At least 32 Americans have signed up to play in Russia’s top basketball league this coming season despite Brittney Griner’s harrowing experience, according to USA TODAY.
Griner had been playing for Russia’s UMMC Ekaterinburg for seven years during the WNBA off-season when she was arrested at a Moscow airport one week before Russia invaded Ukraine. Griner admitted she was carrying a minuscule amount of cannabis oil in her suitcase that she’d forgotten to remove prior to her return trip to Moscow. In August Griner was sentenced to nine years in a Russian penal colony.
Most of the players still willing to take the risk are lesser-known names, says USA Today, with the most recognizable being James Ennis, who has played for 10 NBA teams.
Only One Woman
Unique Thompson, who joined the Indiana Fever as the 19th draft pick in 2021 before accepting a training camp contract with the Dallas Wings said she’d play in Russian. Her agent said Thompson “supports Brittney” but felt playing in Russia gave her the best chance to “get back into the WNBA.” One veteran agent described the decision to USA TODAY as “playing Russian roulette, no pun intended.”
Boycott Of Russia’s Basketball Leagues
As more information comes out about athletes signing up for the new season in Russia’s top basketball leagues, calls to boycott them have grown.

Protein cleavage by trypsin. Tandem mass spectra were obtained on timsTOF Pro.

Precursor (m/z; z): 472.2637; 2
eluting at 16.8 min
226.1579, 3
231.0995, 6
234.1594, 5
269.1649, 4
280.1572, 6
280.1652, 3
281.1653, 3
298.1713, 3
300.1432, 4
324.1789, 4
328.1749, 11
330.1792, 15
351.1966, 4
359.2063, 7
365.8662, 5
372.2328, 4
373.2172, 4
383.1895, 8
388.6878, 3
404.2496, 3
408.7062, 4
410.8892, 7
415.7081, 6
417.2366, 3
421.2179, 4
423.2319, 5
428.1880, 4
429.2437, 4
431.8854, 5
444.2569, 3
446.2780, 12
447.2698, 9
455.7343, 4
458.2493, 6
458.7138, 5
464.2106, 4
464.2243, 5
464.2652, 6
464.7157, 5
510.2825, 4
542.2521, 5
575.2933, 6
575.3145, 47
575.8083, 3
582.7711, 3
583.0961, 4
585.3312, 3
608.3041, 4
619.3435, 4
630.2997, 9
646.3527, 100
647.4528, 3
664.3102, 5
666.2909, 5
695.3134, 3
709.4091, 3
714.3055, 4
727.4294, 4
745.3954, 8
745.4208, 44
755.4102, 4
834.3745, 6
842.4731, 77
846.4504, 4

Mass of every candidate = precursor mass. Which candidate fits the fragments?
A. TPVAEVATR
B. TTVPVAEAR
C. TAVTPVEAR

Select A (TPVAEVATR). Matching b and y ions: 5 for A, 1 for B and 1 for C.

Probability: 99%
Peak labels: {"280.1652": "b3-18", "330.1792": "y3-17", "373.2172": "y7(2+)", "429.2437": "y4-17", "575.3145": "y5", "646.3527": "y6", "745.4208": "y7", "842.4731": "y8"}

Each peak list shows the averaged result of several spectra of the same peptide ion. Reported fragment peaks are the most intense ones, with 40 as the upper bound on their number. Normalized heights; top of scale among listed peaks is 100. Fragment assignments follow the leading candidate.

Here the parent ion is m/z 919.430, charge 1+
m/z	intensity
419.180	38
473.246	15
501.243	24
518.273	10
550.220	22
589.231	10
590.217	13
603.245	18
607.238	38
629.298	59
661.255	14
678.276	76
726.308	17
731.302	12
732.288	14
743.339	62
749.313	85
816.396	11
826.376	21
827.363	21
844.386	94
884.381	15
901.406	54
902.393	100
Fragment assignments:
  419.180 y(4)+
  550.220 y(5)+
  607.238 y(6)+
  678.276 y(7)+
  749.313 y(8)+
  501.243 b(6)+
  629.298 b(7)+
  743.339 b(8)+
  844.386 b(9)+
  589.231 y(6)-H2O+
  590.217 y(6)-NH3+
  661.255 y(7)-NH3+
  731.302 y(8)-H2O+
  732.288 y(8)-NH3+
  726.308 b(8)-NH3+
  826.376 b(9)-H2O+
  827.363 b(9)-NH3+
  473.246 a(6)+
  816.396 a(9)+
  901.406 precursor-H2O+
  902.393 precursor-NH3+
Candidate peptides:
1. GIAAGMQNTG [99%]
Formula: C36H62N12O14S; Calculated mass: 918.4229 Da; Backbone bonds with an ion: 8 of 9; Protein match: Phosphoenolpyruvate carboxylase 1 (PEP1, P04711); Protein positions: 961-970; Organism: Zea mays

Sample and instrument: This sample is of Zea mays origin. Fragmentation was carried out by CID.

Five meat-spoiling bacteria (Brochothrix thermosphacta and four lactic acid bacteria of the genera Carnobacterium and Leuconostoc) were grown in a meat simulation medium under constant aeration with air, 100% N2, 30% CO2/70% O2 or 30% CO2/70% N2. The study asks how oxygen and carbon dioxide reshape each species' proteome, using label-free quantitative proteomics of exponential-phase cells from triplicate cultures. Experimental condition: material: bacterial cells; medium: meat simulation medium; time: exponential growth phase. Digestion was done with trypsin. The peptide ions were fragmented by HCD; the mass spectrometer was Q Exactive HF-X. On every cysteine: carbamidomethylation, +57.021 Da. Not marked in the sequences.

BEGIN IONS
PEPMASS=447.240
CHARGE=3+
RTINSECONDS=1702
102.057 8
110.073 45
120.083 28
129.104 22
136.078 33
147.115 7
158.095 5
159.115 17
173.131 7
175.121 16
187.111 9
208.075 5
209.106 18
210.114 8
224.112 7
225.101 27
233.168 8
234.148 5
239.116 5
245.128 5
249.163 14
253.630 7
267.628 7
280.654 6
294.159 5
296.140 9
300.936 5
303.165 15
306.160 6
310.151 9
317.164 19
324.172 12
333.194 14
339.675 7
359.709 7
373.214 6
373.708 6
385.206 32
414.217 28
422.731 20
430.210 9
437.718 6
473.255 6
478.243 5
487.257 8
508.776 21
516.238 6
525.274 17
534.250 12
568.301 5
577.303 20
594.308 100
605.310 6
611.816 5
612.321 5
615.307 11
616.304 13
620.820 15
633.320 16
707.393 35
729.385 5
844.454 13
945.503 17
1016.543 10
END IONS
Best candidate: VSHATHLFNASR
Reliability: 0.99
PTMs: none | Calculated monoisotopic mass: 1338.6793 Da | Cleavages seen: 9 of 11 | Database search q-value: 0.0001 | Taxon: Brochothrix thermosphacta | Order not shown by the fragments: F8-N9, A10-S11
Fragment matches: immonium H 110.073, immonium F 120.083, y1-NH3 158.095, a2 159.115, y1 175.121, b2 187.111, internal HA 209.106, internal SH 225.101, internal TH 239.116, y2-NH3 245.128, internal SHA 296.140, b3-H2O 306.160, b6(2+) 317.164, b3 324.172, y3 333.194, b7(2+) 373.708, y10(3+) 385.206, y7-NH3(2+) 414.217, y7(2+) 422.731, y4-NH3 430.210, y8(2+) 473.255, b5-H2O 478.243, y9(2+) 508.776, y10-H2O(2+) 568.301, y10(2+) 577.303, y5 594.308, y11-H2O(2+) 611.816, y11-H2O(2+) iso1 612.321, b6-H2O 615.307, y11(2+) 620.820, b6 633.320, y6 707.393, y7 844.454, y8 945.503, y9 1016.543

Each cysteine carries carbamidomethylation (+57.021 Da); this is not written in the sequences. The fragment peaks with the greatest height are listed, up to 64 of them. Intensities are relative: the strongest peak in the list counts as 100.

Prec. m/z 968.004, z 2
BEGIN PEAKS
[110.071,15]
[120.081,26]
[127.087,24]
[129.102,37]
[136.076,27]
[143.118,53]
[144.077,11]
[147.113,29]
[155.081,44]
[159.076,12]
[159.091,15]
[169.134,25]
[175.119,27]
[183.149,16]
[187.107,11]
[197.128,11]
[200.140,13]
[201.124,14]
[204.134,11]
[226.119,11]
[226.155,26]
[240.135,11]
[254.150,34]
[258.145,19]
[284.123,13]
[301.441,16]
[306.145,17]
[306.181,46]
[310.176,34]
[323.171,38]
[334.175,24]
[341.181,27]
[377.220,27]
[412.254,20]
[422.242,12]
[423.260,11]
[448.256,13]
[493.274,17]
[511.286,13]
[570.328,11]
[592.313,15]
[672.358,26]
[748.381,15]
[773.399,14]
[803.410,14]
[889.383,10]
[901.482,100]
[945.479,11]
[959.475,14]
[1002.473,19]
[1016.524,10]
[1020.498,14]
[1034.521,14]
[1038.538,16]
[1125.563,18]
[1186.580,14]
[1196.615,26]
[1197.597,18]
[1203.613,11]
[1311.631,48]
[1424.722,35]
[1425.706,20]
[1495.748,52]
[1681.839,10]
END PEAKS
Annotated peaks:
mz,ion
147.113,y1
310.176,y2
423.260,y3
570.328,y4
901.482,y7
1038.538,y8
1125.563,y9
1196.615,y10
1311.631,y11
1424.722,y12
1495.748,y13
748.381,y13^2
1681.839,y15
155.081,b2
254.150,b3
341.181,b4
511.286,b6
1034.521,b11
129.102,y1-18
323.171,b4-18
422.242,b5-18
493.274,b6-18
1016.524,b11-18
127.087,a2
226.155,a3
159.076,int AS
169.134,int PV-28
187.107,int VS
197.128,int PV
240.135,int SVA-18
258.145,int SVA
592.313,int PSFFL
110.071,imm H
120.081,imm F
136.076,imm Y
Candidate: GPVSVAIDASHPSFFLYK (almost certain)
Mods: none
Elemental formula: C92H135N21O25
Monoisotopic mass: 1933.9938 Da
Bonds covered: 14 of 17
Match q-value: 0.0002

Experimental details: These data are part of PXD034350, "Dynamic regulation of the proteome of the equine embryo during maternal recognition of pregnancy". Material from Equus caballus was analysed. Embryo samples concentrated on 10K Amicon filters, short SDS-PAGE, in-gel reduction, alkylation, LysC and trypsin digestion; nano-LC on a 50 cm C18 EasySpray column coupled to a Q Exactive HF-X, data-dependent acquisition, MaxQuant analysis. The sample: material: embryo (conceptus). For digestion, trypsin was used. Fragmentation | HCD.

Do Russian Oligarchs Appreciate Women’s Basketball More Than We Do?
Griner, a WNBA eight-time All-Star and two-time Olympic gold medalist, along with some 70 other WNBA players have supplemented their relatively low incomes by playing in Russia over the years. Most of them were lured to play in Russia for annual salaries of up to five times what they earn in the WNBA.
The vast majority of Russian basketball teams are owned by billionaire Russian oligarchs by the way.
“Russia was so far ahead of the U.S. in terms of paying female basketball players because attracting foreign — and especially Western — talent is a matter of national prestige for Russia,” Stanislav Markus, a business professor at the University of South Carolina who studies oligarchs told the NY Times.
“Until the recent geopolitical standoff, it was tacitly encouraged by the state and generously financed by the oligarchs who often own the teams.”
Photo: Blende12 by Pixabay and Wiki Commons